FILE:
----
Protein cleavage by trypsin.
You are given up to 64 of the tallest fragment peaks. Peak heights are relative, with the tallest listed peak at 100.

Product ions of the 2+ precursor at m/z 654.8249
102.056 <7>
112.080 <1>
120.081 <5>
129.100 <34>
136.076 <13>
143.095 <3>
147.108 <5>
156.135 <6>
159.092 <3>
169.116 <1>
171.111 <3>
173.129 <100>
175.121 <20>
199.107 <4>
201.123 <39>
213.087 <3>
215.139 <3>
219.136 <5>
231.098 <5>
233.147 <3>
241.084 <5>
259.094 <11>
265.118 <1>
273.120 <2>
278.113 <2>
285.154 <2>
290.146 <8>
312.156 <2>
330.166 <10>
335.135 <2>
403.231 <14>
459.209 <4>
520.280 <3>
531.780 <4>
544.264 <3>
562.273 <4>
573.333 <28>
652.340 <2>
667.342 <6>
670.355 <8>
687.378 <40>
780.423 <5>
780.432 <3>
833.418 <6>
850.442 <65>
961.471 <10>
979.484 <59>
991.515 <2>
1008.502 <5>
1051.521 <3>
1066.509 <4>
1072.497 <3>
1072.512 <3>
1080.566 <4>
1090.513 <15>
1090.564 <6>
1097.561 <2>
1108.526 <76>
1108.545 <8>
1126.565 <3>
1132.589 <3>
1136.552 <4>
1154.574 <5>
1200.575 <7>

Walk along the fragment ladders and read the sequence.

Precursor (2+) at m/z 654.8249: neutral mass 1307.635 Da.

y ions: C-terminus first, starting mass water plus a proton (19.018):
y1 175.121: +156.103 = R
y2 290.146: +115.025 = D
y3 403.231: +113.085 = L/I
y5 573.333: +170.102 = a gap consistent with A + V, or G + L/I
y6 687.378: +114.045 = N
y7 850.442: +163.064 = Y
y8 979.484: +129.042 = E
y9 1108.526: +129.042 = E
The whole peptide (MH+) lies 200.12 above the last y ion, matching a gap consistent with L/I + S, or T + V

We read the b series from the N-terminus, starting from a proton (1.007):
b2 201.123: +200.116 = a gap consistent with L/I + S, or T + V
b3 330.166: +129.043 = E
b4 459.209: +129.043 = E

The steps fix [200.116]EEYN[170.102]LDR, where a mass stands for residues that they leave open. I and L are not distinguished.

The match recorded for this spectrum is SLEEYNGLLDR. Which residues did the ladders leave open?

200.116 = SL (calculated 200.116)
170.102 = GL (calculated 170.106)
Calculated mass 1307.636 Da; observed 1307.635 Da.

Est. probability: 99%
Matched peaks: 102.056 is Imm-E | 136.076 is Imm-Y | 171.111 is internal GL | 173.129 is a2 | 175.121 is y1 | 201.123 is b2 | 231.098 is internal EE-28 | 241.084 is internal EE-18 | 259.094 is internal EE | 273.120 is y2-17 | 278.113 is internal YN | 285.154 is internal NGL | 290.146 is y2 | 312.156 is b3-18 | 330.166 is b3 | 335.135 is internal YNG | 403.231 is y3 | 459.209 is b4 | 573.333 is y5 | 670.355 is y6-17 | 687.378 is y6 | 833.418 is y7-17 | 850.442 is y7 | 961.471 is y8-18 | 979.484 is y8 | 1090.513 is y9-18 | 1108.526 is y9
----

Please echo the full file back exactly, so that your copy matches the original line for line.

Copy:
Protein cleavage by trypsin.
You are given up to 64 of the tallest fragment peaks. Peak heights are relative, with the tallest listed peak at 100.

Product ions of the 2+ precursor at m/z 654.8249
102.056 <7>
112.080 <1>
120.081 <5>
129.100 <34>
136.076 <13>
143.095 <3>
147.108 <5>
156.135 <6>
159.092 <3>
169.116 <1>
171.111 <3>
173.129 <100>
175.121 <20>
199.107 <4>
201.123 <39>
213.087 <3>
215.139 <3>
219.136 <5>
231.098 <5>
233.147 <3>
241.084 <5>
259.094 <11>
265.118 <1>
273.120 <2>
278.113 <2>
285.154 <2>
290.146 <8>
312.156 <2>
330.166 <10>
335.135 <2>
403.231 <14>
459.209 <4>
520.280 <3>
531.780 <4>
544.264 <3>
562.273 <4>
573.333 <28>
652.340 <2>
667.342 <6>
670.355 <8>
687.378 <40>
780.423 <5>
780.432 <3>
833.418 <6>
850.442 <65>
961.471 <10>
979.484 <59>
991.515 <2>
1008.502 <5>
1051.521 <3>
1066.509 <4>
1072.497 <3>
1072.512 <3>
1080.566 <4>
1090.513 <15>
1090.564 <6>
1097.561 <2>
1108.526 <76>
1108.545 <8>
1126.565 <3>
1132.589 <3>
1136.552 <4>
1154.574 <5>
1200.575 <7>

Walk along the fragment ladders and read the sequence.

Precursor (2+) at m/z 654.8249: neutral mass 1307.635 Da.

y ions: C-terminus first, starting mass water plus a proton (19.018):
y1 175.121: +156.103 = R
y2 290.146: +115.025 = D
y3 403.231: +113.085 = L/I
y5 573.333: +170.102 = a gap consistent with A + V, or G + L/I
y6 687.378: +114.045 = N
y7 850.442: +163.064 = Y
y8 979.484: +129.042 = E
y9 1108.526: +129.042 = E
The whole peptide (MH+) lies 200.12 above the last y ion, matching a gap consistent with L/I + S, or T + V

We read the b series from the N-terminus, starting from a proton (1.007):
b2 201.123: +200.116 = a gap consistent with L/I + S, or T + V
b3 330.166: +129.043 = E
b4 459.209: +129.043 = E

The steps fix [200.116]EEYN[170.102]LDR, where a mass stands for residues that they leave open. I and L are not distinguished.

The match recorded for this spectrum is SLEEYNGLLDR. Which residues did the ladders leave open?

200.116 = SL (calculated 200.116)
170.102 = GL (calculated 170.106)
Calculated mass 1307.636 Da; observed 1307.635 Da.

Est. probability: 99%
Matched peaks: 102.056 is Imm-E | 136.076 is Imm-Y | 171.111 is internal GL | 173.129 is a2 | 175.121 is y1 | 201.123 is b2 | 231.098 is internal EE-28 | 241.084 is internal EE-18 | 259.094 is internal EE | 273.120 is y2-17 | 278.113 is internal YN | 285.154 is internal NGL | 290.146 is y2 | 312.156 is b3-18 | 330.166 is b3 | 335.135 is internal YNG | 403.231 is y3 | 459.209 is b4 | 573.333 is y5 | 670.355 is y6-17 | 687.378 is y6 | 833.418 is y7-17 | 850.442 is y7 | 961.471 is y8-18 | 979.484 is y8 | 1090.513 is y9-18 | 1108.526 is y9